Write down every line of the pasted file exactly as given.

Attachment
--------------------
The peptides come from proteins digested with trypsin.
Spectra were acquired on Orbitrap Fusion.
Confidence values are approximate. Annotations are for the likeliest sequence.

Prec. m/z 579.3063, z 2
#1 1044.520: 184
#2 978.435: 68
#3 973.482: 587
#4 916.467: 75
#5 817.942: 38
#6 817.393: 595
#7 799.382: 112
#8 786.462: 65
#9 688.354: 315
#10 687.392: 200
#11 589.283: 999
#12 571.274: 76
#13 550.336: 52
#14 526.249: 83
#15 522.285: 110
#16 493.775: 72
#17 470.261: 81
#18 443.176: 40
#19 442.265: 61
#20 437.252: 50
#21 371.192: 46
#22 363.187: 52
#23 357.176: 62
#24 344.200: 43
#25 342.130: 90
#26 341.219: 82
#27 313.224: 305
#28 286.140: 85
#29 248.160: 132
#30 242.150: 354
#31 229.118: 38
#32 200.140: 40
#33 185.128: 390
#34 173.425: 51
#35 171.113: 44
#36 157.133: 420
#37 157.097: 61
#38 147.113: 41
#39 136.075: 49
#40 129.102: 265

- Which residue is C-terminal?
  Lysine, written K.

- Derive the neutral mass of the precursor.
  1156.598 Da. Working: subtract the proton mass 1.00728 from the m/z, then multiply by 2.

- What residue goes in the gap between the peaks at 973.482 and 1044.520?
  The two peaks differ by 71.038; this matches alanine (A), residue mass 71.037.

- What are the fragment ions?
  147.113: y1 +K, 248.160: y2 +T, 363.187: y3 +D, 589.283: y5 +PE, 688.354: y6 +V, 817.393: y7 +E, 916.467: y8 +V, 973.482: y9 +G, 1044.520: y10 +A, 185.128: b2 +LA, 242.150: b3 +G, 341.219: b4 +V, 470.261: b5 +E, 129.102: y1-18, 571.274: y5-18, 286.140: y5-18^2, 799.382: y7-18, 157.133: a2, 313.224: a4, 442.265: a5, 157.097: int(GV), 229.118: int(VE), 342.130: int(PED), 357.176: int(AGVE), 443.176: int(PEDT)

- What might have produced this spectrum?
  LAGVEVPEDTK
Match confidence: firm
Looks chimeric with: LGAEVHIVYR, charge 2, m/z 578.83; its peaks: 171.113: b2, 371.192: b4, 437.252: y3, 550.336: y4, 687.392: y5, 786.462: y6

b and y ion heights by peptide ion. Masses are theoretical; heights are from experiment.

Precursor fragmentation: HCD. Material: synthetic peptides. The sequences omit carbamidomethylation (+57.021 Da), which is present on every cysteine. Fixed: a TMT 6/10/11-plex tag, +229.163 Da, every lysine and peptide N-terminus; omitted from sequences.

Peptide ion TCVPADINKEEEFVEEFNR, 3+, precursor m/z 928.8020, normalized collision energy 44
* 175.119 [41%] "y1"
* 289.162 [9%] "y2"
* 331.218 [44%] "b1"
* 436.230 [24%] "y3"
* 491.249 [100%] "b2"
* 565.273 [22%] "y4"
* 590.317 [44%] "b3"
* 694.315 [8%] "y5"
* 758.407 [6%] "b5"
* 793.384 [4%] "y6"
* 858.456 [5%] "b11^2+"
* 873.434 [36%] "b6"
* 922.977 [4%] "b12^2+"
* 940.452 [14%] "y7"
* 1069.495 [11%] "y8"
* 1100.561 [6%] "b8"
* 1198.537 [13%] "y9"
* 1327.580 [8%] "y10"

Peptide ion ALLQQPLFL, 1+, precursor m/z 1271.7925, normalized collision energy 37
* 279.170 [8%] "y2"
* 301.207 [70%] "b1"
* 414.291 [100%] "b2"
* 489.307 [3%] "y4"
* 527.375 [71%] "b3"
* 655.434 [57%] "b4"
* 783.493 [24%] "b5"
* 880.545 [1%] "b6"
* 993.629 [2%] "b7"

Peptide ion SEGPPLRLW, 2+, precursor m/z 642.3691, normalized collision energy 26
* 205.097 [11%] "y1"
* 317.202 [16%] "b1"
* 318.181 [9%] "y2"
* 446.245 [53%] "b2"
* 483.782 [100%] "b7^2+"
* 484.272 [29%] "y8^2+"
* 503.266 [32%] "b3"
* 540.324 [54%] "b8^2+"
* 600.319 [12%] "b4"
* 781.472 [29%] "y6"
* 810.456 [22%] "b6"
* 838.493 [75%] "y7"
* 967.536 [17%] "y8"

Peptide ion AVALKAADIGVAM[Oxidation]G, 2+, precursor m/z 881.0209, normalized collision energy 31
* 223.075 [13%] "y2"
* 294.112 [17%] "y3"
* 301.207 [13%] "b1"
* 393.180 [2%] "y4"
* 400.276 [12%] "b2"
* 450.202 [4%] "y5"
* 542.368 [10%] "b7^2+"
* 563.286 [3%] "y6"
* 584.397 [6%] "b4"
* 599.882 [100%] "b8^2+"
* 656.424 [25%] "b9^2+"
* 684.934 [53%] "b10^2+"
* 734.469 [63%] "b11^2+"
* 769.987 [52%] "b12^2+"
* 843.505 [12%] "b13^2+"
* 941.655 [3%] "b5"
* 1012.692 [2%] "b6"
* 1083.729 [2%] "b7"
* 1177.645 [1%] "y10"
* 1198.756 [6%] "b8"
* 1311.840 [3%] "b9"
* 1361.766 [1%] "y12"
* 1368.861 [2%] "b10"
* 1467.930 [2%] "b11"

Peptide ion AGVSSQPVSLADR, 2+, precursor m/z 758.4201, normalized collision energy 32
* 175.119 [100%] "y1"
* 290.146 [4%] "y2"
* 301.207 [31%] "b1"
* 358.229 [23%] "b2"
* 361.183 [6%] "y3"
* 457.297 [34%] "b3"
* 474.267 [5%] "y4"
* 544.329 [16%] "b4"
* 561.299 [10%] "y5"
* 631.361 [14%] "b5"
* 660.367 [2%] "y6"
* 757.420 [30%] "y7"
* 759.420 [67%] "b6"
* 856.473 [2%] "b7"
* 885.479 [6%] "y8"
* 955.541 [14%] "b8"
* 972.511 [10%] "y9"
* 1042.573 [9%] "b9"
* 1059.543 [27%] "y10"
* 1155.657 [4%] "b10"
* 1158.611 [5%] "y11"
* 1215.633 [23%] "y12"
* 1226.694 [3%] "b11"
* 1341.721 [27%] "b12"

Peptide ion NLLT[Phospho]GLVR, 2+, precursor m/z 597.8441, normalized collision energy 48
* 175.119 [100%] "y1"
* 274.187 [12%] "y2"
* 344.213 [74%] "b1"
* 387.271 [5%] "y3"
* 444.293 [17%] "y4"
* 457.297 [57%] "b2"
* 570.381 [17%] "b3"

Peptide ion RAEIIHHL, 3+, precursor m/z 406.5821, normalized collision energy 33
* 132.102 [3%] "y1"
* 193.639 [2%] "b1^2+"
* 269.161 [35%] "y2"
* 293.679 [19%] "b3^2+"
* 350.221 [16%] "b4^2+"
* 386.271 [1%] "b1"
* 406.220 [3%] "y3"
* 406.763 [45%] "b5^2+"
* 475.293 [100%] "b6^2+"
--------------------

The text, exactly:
The peptides come from proteins digested with trypsin.
Spectra were acquired on Orbitrap Fusion.
Confidence values are approximate. Annotations are for the likeliest sequence.

Prec. m/z 579.3063, z 2
#1 1044.520: 184
#2 978.435: 68
#3 973.482: 587
#4 916.467: 75
#5 817.942: 38
#6 817.393: 595
#7 799.382: 112
#8 786.462: 65
#9 688.354: 315
#10 687.392: 200
#11 589.283: 999
#12 571.274: 76
#13 550.336: 52
#14 526.249: 83
#15 522.285: 110
#16 493.775: 72
#17 470.261: 81
#18 443.176: 40
#19 442.265: 61
#20 437.252: 50
#21 371.192: 46
#22 363.187: 52
#23 357.176: 62
#24 344.200: 43
#25 342.130: 90
#26 341.219: 82
#27 313.224: 305
#28 286.140: 85
#29 248.160: 132
#30 242.150: 354
#31 229.118: 38
#32 200.140: 40
#33 185.128: 390
#34 173.425: 51
#35 171.113: 44
#36 157.133: 420
#37 157.097: 61
#38 147.113: 41
#39 136.075: 49
#40 129.102: 265

- Which residue is C-terminal?
  Lysine, written K.

- Derive the neutral mass of the precursor.
  1156.598 Da. Working: subtract the proton mass 1.00728 from the m/z, then multiply by 2.

- What residue goes in the gap between the peaks at 973.482 and 1044.520?
  The two peaks differ by 71.038; this matches alanine (A), residue mass 71.037.

- What are the fragment ions?
  147.113: y1 +K, 248.160: y2 +T, 363.187: y3 +D, 589.283: y5 +PE, 688.354: y6 +V, 817.393: y7 +E, 916.467: y8 +V, 973.482: y9 +G, 1044.520: y10 +A, 185.128: b2 +LA, 242.150: b3 +G, 341.219: b4 +V, 470.261: b5 +E, 129.102: y1-18, 571.274: y5-18, 286.140: y5-18^2, 799.382: y7-18, 157.133: a2, 313.224: a4, 442.265: a5, 157.097: int(GV), 229.118: int(VE), 342.130: int(PED), 357.176: int(AGVE), 443.176: int(PEDT)

- What might have produced this spectrum?
  LAGVEVPEDTK
Match confidence: firm
Looks chimeric with: LGAEVHIVYR, charge 2, m/z 578.83; its peaks: 171.113: b2, 371.192: b4, 437.252: y3, 550.336: y4, 687.392: y5, 786.462: y6

b and y ion heights by peptide ion. Masses are theoretical; heights are from experiment.

Precursor fragmentation: HCD. Material: synthetic peptides. The sequences omit carbamidomethylation (+57.021 Da), which is present on every cysteine. Fixed: a TMT 6/10/11-plex tag, +229.163 Da, every lysine and peptide N-terminus; omitted from sequences.

Peptide ion TCVPADINKEEEFVEEFNR, 3+, precursor m/z 928.8020, normalized collision energy 44
* 175.119 [41%] "y1"
* 289.162 [9%] "y2"
* 331.218 [44%] "b1"
* 436.230 [24%] "y3"
* 491.249 [100%] "b2"
* 565.273 [22%] "y4"
* 590.317 [44%] "b3"
* 694.315 [8%] "y5"
* 758.407 [6%] "b5"
* 793.384 [4%] "y6"
* 858.456 [5%] "b11^2+"
* 873.434 [36%] "b6"
* 922.977 [4%] "b12^2+"
* 940.452 [14%] "y7"
* 1069.495 [11%] "y8"
* 1100.561 [6%] "b8"
* 1198.537 [13%] "y9"
* 1327.580 [8%] "y10"

Peptide ion ALLQQPLFL, 1+, precursor m/z 1271.7925, normalized collision energy 37
* 279.170 [8%] "y2"
* 301.207 [70%] "b1"
* 414.291 [100%] "b2"
* 489.307 [3%] "y4"
* 527.375 [71%] "b3"
* 655.434 [57%] "b4"
* 783.493 [24%] "b5"
* 880.545 [1%] "b6"
* 993.629 [2%] "b7"

Peptide ion SEGPPLRLW, 2+, precursor m/z 642.3691, normalized collision energy 26
* 205.097 [11%] "y1"
* 317.202 [16%] "b1"
* 318.181 [9%] "y2"
* 446.245 [53%] "b2"
* 483.782 [100%] "b7^2+"
* 484.272 [29%] "y8^2+"
* 503.266 [32%] "b3"
* 540.324 [54%] "b8^2+"
* 600.319 [12%] "b4"
* 781.472 [29%] "y6"
* 810.456 [22%] "b6"
* 838.493 [75%] "y7"
* 967.536 [17%] "y8"

Peptide ion AVALKAADIGVAM[Oxidation]G, 2+, precursor m/z 881.0209, normalized collision energy 31
* 223.075 [13%] "y2"
* 294.112 [17%] "y3"
* 301.207 [13%] "b1"
* 393.180 [2%] "y4"
* 400.276 [12%] "b2"
* 450.202 [4%] "y5"
* 542.368 [10%] "b7^2+"
* 563.286 [3%] "y6"
* 584.397 [6%] "b4"
* 599.882 [100%] "b8^2+"
* 656.424 [25%] "b9^2+"
* 684.934 [53%] "b10^2+"
* 734.469 [63%] "b11^2+"
* 769.987 [52%] "b12^2+"
* 843.505 [12%] "b13^2+"
* 941.655 [3%] "b5"
* 1012.692 [2%] "b6"
* 1083.729 [2%] "b7"
* 1177.645 [1%] "y10"
* 1198.756 [6%] "b8"
* 1311.840 [3%] "b9"
* 1361.766 [1%] "y12"
* 1368.861 [2%] "b10"
* 1467.930 [2%] "b11"

Peptide ion AGVSSQPVSLADR, 2+, precursor m/z 758.4201, normalized collision energy 32
* 175.119 [100%] "y1"
* 290.146 [4%] "y2"
* 301.207 [31%] "b1"
* 358.229 [23%] "b2"
* 361.183 [6%] "y3"
* 457.297 [34%] "b3"
* 474.267 [5%] "y4"
* 544.329 [16%] "b4"
* 561.299 [10%] "y5"
* 631.361 [14%] "b5"
* 660.367 [2%] "y6"
* 757.420 [30%] "y7"
* 759.420 [67%] "b6"
* 856.473 [2%] "b7"
* 885.479 [6%] "y8"
* 955.541 [14%] "b8"
* 972.511 [10%] "y9"
* 1042.573 [9%] "b9"
* 1059.543 [27%] "y10"
* 1155.657 [4%] "b10"
* 1158.611 [5%] "y11"
* 1215.633 [23%] "y12"
* 1226.694 [3%] "b11"
* 1341.721 [27%] "b12"

Peptide ion NLLT[Phospho]GLVR, 2+, precursor m/z 597.8441, normalized collision energy 48
* 175.119 [100%] "y1"
* 274.187 [12%] "y2"
* 344.213 [74%] "b1"
* 387.271 [5%] "y3"
* 444.293 [17%] "y4"
* 457.297 [57%] "b2"
* 570.381 [17%] "b3"

Peptide ion RAEIIHHL, 3+, precursor m/z 406.5821, normalized collision energy 33
* 132.102 [3%] "y1"
* 193.639 [2%] "b1^2+"
* 269.161 [35%] "y2"
* 293.679 [19%] "b3^2+"
* 350.221 [16%] "b4^2+"
* 386.271 [1%] "b1"
* 406.220 [3%] "y3"
* 406.763 [45%] "b5^2+"
* 475.293 [100%] "b6^2+"